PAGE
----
‘Ya-Ya’ saga blooms in new book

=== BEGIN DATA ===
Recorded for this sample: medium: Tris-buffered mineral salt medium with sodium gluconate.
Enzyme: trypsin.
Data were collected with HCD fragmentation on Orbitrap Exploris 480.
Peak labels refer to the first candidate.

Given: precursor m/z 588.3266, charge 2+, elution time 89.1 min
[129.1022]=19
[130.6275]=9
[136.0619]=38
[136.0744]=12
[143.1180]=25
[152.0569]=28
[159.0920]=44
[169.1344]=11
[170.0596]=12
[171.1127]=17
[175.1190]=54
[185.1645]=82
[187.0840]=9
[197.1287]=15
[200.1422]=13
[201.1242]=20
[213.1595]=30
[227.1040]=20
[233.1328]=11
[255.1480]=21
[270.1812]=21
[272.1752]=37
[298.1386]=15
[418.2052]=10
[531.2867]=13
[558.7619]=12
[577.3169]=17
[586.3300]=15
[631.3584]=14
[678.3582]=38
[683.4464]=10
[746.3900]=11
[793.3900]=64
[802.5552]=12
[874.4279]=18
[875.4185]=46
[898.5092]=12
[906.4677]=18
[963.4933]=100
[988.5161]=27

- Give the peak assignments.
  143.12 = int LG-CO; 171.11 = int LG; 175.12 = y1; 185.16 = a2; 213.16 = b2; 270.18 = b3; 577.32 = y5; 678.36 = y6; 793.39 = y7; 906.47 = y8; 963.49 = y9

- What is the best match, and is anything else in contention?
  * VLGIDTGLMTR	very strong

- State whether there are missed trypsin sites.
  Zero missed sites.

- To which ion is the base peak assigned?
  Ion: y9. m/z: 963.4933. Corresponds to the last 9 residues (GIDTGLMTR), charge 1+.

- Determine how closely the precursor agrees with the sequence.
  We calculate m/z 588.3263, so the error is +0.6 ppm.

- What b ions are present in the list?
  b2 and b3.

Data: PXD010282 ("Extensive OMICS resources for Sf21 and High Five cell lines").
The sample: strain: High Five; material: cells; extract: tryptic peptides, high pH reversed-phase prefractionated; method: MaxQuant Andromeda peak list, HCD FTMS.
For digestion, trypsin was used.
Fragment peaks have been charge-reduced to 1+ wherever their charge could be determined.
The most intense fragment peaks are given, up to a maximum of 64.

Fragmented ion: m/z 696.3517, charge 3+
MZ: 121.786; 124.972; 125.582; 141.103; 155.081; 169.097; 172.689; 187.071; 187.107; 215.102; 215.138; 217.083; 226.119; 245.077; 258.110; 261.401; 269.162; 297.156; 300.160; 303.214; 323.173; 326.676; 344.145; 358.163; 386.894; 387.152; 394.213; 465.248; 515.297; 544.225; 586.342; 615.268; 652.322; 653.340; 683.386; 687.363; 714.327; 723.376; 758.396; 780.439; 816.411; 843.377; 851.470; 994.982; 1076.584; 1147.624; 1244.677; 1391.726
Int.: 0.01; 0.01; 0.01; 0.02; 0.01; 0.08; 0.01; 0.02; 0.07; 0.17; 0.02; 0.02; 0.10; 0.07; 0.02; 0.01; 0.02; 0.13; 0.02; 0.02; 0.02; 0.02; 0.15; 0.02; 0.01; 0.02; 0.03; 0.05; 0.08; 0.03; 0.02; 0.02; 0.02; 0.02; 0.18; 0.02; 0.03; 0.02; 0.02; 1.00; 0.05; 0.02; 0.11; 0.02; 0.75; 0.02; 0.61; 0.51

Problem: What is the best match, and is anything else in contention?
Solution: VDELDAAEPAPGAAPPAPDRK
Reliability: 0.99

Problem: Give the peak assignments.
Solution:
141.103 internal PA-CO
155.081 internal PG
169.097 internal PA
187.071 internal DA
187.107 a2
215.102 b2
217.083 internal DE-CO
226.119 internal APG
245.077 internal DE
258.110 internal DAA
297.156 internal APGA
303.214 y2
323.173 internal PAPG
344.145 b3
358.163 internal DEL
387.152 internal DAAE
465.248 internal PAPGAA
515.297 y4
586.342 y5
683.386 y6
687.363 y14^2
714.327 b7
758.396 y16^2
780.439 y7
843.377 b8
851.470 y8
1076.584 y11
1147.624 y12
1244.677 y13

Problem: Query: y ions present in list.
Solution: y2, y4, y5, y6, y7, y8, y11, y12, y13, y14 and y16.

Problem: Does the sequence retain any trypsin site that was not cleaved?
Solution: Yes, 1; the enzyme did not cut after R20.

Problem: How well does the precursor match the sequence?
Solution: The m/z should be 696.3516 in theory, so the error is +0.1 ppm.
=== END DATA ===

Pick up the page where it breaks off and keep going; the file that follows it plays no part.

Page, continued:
You probably don’t think about it much, but your mother had a life before you came along. Quite a rich life, I would imagine.And if you’re like most kids, you grew up begging for stories of her life back in 19-something, B.C.B.C. That, of course, is “Before Children.”Stories are the glue that holds us together, and in the new novel “Ya-Yas in Bloom” by Rebecca Wells (c.2005, HarperCollins), the Ya-Ya saga started with a pecan.The story can be embellished, but, like a familiar fairy tale, none of the important parts can be left out: back when Teensy Whitman was a spoiled little girl-brat, she stuck a pecan up her nose, just to see what would happen. What happened is that she went to the doctor to get the pecan removed. Four-year-old Teensy was bigger than life, and Vivi Abbott, who was in the doctor’s office with an earache, was smitten by someone so bold. The two girls instantly became friends.Small girls can be naughty sometimes, and Genevieve, Teensy’s mama, told them about a bad little girl called Coco Robichaux. Coco did the most horrid, deliciously bad things that good girls would never do. Nobody knew what Coco looked like, but Teensy and Vivi were sure that she went to Our Lady of Divine Compassion Church. One Sunday, they slithered between feet and beneath pews, snuck up on Coco and pulled her braids. The little girl screamed and cried. Oops. Not Coco, but Denise Rose Kelleher, also known as Nicie.Genevieve loved the movies, so she took the girls to The Bob theatre in Thornton. That was where Teensy, Vivi, and Necie met Caro, who lived at The Bob with her parents. Caro was wild and smart and didn’t give a hoot what other people thought. This intrigued the other three girls, and Caro became their friend, too.That’s the end of the story, but it’s really not The End. Over the years, the four women were more than best friends. The Ya-Yas were a solid wall of support – a fact that their husbands and sons-in-law learned fast – and you didn’t mess around when one of them set her mind. But when something terrible happens, they all learn that being Ya-Ya is more than just support. It’s the paste that holds life together.A thousand years from now, when scientists study Women’s Friendships of the Twentieth Century, I hope they find this book. Having friends like the Ya-Yas is something every woman wants and the lucky ones get. Fans of Wells’ other books will enjoy knowing Vivi’s son, Baylor, whom I liked tremendously. After getting acquainted with him, I know there has to be a “next” book.If you’ve never read Wells’ first two books (“Divine Secrets of the Ya-Ya Sisterhood” and “Little Altars Everywhere”), I think you’ll be safe starting with this one. You’ll be looking for those two books soon anyhow. Ya-Ya fans, though, are going to want to say yes-yes to this book. VT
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